Local Government and Local Development: An Overview$4.97 Buy Now
The Evolution of Local Government in Nigeria
Local Government is, by definition and ascription, the level of government closes to the people and most intimately concerned with their day to day affairs. Their performance and non-performance critically affect the pattern and pace of local development. Over time each country has evolved and sought to improve its own system of local government best suited to its circumstances, perceptions, goals and capabilities. The local government system in Nigeria has evolved from the beginning of colonial rule to the present, with particularly rapid and fundamental changes in the last thirty years
In colonial times the political system was essentially unitary. Administrative authority flowed down the hierarchy from the Governor-General to the Governors (in charge of regions) to the Residents (in charge of provinces) and the District Officers in charge of administrative divisions) The colonial administration was primarily concerned with .the maintenance of law and order and the promotion of trade. Under the principle of Indirect Rulethe primary responsibility for the social and economic development of the people was left with the "Native Authorities" formally recognised by Government. These may be considered the first Nigerian modern local governments. They were designed to correspond as much as practicable to the basic units of traditional organisation in each area.
They were therefore very varied in size, power and resources. Correspondingly their performance varied, intensifying patterns of inequality across regions and local government areas. In general, under colonial rule local governments played a more autonomous and larger role in the local economy than they have since Independence. Thus in the period 1935 to 1949, when the colonial system was at full maturity and before the transition to Independence, the share of local governments in total public expenditure averaged over 30 percent. At the peak of the colonial period, when the in the period when much larger and much more autonomous With the transition to Independence, much of the responsibility for the social and economic development of the people was taken over by the Regional Governments. The scope for local government was diminished and their establishment depleted in favour of the expanding federal and regional services.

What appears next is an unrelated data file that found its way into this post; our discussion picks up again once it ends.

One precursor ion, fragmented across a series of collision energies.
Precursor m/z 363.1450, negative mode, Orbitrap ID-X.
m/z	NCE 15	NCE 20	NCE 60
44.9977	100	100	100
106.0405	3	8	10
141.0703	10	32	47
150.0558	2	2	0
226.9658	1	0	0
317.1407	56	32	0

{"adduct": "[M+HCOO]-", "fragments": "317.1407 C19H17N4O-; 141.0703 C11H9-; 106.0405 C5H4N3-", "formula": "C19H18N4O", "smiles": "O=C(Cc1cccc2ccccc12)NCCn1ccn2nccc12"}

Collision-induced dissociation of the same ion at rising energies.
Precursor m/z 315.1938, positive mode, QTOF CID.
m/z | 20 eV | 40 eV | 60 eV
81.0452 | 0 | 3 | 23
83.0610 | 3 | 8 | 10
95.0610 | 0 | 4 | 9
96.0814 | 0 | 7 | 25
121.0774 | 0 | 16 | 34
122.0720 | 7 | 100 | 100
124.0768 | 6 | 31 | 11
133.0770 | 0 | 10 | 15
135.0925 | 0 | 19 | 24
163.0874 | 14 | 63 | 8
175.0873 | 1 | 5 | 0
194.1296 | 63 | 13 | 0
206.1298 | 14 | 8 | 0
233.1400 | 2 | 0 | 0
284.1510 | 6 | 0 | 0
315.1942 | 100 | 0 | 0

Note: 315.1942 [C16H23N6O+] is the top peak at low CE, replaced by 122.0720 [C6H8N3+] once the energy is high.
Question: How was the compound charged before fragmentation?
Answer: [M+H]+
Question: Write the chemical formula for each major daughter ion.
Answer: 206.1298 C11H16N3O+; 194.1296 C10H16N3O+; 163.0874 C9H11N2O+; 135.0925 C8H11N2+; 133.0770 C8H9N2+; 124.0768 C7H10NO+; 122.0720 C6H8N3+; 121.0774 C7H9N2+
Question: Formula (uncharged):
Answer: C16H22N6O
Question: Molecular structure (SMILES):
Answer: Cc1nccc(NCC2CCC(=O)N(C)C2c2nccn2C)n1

The advent of military rule further eroded the status of local governments as the federal and state governments took over some of their remaining functions, including police and prisons. The state governments began to reorganise them on the more prefectural, French style, 'development administration' in which new administrative units were created and used more as field units of state administration than as autonomous centres of local initiative. It also became common to establish parastatals and task forces for specific functions, like rural electrification and environmental sanitation, cutting across the jurisdiction of local government units. Thus the role of local government was increasingly marginalised. By 1976 the total expenditure of local government amounted to a mere 2 percent of total government expenditure.
In 1976 the military regime of General Obasanjo began a fundamental reform process aimed at standardising, restructuring and re-invigorating the local government system. For the first time the local government was recognised as the third tier of the federal system rather than as a creature and ward of the state government. The local governments were rationalised and harmonised into 301o standardised units within a narrow permissible size range, given a uniform structure and endowed with identical status and functions. Most significantly, the Federal Government assumed the primary responsibility for funding local government, establishing the principle of local Government entitlement to an ascribed share of Federation Account Revenue. Following the recommendations of a Revenue Allocation Commission Report Local Governments were granted 10 percent of Federation Account Revenue in 1980. Since the Local Government share has been progressively increased to a present 24 percent. Today federation account allocation accounts for an average of over 80 percent of Local Government revenue.